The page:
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Hate Thy Neighbor

Move-In Violence and the Persistence of Racial Segregation in American Housing

Jeannine Bell

Publication Year: 2013

Hate They Neighbor shows in devastating detail the rise and persistence of tactics for preventing residential racial integration, starting in the 20th century and continuing into the present. Although many minorities can find good housing in areas they can afford, just enough of their neighbors still greet them with cross-burnings, firebombs, and violence to send an ongoing warning: integrate at your own risk."
—Amanda I. Seligman, University of Wisconsin-Milwaukee
Despite increasing racial tolerance and national diversity, neighborhood segregation remains a very real problem in cities across America. Scholars, government officials, and the general public have long attempted to understand why segregation persists despite efforts to combat it, traditionally focusing on the issue of “white flight,” or the idea that white residents will move to other areas if their neighborhood becomes integrated. In Hate Thy Neighbor, Jeannine Bell expands upon these understandings by investigating a little-examined but surprisingly prevalent problem of “move-in violence:” the anti-integration violence directed by white residents at minorities who move into their neighborhoods. Apprehensive about their new neighbors and worried about declining property values, these residents resort to extra-legal violence and intimidation tactics, often using vandalism and verbal harassment to combat what they view as a violation of their territory.
Hate Thy Neighbor is the first work to seriously examine the role violence plays in maintaining housing segregation, illustrating how intimidation and fear are employed to force minorities back into separate neighborhoods and prevent meaningful integration. Drawing on evidence that includes in-depth interviews with ordinary citizens and analysis of Fair Housing Act cases, Bell provides a moving examination of how neighborhood racial violence is enabled today and how it harms not only the victims, but entire communities.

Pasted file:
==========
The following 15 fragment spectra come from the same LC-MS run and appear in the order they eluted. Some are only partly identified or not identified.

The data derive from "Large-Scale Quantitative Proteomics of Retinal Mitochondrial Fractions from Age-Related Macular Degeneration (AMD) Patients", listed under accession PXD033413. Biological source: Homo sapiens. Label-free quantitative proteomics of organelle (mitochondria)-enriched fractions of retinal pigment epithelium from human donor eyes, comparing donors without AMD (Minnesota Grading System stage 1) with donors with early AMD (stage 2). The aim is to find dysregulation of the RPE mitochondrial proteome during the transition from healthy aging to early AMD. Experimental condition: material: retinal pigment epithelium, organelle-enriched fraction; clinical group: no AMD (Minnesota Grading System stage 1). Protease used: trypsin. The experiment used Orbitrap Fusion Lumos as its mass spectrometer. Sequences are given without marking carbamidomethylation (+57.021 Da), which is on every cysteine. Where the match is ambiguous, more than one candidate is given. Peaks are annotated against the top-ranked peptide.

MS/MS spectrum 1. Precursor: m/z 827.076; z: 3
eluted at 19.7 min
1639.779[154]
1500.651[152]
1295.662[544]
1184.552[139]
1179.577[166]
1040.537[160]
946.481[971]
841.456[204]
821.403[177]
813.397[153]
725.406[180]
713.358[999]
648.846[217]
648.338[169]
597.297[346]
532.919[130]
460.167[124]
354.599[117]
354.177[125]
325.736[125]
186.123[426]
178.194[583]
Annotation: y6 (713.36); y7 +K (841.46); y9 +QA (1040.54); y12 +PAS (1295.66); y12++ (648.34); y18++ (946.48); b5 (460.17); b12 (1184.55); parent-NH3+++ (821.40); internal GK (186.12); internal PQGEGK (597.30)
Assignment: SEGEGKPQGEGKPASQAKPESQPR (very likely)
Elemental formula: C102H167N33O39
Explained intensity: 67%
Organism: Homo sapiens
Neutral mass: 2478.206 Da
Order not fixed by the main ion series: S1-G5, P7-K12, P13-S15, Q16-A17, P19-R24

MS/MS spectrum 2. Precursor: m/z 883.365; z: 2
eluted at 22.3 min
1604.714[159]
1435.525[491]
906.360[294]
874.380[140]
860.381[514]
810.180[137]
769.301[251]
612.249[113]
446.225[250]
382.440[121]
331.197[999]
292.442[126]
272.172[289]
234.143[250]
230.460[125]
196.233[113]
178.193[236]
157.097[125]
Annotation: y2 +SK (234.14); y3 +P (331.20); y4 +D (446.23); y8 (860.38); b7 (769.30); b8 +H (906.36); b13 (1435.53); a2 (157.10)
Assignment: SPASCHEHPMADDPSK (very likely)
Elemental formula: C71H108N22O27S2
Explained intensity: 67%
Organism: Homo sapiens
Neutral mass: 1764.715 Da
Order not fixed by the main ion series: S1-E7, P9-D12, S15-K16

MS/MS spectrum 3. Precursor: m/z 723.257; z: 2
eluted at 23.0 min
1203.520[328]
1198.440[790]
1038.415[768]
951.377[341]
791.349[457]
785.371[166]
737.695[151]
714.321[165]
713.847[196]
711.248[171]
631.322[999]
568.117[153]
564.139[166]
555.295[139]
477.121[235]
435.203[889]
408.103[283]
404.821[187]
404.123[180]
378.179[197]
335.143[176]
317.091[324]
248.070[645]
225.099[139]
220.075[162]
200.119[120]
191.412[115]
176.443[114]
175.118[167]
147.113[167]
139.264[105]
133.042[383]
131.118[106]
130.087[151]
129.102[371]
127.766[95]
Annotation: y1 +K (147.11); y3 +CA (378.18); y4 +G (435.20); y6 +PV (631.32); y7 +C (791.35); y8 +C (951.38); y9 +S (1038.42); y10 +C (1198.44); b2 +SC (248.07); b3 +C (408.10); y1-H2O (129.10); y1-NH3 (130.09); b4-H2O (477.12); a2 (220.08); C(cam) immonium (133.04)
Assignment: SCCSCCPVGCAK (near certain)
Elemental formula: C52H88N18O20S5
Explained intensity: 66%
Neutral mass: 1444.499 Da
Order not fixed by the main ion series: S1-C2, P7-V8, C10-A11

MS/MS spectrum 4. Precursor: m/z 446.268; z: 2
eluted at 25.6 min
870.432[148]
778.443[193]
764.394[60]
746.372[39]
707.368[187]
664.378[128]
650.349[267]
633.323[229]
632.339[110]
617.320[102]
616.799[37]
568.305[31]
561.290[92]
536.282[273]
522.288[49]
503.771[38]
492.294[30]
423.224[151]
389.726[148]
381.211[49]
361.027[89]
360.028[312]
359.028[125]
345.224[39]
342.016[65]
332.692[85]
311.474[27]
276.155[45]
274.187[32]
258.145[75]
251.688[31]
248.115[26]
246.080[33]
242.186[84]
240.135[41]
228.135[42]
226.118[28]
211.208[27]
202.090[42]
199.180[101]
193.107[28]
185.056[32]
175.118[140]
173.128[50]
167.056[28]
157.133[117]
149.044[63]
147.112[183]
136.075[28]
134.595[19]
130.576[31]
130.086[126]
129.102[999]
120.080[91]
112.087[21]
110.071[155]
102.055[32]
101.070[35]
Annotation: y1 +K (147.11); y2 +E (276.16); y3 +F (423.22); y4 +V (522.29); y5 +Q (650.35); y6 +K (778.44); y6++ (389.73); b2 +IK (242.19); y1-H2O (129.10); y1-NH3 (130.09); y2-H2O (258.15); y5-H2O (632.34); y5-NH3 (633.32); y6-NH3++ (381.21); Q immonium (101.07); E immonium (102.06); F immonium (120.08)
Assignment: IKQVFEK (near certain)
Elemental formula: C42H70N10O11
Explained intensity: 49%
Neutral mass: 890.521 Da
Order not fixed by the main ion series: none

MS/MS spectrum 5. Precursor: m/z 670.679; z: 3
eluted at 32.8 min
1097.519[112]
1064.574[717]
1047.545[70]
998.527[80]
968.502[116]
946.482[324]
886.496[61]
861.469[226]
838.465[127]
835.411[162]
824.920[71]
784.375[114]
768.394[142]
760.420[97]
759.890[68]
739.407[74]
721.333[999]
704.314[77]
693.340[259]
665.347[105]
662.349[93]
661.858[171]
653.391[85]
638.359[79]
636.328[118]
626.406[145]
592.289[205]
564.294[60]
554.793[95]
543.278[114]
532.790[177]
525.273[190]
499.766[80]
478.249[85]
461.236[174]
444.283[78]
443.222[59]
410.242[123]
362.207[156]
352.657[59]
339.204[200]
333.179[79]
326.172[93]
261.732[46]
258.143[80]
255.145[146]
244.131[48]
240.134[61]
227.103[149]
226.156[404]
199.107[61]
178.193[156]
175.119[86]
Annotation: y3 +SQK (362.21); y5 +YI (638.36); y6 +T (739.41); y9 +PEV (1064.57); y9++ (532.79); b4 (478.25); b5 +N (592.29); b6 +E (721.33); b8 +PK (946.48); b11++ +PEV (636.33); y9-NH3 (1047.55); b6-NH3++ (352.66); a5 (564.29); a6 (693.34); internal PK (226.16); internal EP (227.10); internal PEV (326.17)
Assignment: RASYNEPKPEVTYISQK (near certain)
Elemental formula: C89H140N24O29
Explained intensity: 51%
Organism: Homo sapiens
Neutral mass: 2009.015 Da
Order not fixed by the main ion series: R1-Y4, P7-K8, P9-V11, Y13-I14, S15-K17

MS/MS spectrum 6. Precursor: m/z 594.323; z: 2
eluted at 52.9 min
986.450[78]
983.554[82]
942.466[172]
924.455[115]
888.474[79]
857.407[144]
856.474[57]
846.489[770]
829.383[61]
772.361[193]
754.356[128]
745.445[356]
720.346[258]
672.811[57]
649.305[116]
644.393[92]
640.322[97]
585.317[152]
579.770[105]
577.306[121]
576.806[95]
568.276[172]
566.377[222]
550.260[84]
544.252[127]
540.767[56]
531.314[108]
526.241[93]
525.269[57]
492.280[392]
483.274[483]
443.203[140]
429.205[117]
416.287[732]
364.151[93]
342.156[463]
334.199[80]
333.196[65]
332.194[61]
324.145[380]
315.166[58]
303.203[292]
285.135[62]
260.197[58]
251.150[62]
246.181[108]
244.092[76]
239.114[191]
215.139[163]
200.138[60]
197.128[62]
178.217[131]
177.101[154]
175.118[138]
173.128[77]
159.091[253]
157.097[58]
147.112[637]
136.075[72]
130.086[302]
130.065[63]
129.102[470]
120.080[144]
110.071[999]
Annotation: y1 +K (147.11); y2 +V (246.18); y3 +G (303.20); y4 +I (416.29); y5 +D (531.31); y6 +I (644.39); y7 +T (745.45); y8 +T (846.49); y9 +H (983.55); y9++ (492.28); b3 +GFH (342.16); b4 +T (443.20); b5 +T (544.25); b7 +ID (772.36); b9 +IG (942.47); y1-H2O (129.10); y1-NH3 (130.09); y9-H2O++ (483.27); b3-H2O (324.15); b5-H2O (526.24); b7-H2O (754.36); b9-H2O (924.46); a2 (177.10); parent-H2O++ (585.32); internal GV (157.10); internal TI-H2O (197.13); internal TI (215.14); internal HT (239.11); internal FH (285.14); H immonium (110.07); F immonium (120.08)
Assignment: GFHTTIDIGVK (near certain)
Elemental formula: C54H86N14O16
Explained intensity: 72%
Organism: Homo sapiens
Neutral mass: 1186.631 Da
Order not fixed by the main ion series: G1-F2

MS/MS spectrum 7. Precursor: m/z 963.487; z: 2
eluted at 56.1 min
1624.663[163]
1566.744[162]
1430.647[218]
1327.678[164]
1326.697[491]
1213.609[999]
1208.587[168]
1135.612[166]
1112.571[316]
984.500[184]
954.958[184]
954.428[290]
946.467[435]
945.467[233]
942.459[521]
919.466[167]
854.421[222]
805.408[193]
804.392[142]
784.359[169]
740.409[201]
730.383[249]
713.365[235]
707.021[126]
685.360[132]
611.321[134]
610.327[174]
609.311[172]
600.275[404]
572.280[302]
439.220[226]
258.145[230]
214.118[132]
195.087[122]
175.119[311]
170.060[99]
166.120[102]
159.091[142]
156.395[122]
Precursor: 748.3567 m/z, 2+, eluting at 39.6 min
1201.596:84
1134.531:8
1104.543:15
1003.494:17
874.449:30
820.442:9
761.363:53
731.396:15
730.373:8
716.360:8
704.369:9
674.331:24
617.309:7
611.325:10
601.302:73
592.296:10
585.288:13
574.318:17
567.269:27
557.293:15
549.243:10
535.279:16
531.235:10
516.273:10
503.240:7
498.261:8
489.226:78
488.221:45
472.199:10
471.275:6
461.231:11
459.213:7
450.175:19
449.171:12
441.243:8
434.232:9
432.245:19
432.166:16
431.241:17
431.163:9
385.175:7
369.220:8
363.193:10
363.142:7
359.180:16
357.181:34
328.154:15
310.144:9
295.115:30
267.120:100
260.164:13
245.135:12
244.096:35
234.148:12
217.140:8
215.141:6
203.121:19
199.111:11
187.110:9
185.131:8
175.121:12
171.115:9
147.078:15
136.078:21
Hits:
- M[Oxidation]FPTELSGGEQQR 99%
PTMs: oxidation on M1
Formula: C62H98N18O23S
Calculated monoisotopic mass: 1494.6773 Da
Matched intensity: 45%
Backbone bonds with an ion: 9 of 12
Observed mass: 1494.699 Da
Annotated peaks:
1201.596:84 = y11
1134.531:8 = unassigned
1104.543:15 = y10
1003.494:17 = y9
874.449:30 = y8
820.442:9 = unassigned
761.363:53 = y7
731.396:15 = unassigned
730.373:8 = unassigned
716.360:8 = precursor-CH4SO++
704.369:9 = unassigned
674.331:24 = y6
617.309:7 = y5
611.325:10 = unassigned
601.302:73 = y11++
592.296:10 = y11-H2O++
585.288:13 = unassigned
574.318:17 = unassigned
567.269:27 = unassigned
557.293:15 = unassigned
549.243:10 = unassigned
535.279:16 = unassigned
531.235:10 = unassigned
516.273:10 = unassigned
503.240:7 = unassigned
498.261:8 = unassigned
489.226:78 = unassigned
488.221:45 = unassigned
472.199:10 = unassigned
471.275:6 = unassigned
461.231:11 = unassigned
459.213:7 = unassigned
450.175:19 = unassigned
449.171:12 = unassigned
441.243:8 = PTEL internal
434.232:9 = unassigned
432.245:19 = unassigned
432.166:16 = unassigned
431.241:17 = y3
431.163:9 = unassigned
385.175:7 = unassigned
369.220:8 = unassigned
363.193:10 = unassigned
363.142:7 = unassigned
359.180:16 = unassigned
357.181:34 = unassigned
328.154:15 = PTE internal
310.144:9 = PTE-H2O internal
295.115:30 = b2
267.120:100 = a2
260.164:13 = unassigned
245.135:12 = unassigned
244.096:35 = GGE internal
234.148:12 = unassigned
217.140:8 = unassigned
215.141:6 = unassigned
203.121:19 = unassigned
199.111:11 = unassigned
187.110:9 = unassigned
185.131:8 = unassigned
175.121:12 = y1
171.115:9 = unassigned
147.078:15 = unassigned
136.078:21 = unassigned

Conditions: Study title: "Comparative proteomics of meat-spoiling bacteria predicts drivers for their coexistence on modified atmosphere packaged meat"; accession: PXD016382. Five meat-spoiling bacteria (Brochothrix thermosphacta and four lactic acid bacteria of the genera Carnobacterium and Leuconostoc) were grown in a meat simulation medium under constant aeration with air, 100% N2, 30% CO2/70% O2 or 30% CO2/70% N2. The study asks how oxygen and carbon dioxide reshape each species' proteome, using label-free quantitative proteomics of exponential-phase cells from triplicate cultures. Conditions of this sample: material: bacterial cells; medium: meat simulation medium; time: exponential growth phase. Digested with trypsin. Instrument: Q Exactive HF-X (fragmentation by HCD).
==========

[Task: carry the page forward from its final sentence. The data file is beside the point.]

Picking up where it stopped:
By finally shedding light on this disturbing phenomenon, Hate Thy Neighbor not only enhances our understanding of how prevalent segregation and this type of hate-crime remain, but also offers insightful analysis of a complex mix of remedies that can work to address this difficult problem.
Jeannine Bell is Professor of Law at IU Maurer School of Law-Bloomington. She is the author of Policing Hatred: Law Enforcement, Civil Rights, and Hate Crime; Police and Policing Law; and Gaining Access to Research Sites: A Practical and Theoretical Guide for Qualitative Researchers (with Martha Feldman and Michele Berger).

Published by: NYU Press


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pp. 1-7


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pp. vii-9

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pp. ix-x

Some of the first to hear about the project provided critical support, from beginning to end. Early funding for the research project that became this book came from Indiana University’s Faculty Research Support Program. The O’Byrne Fund at the Indiana University Maurer...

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Introduction: Violence and the Neighborhood Color Line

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pp. 1-9

How can we make sense of these two incidents? Though they are similar in that they both involve blacks who have moved into all-white neighborhoods, what is perhaps most interesting is that more than fifty years separate these events. The first occurred in the late 1950s, the second...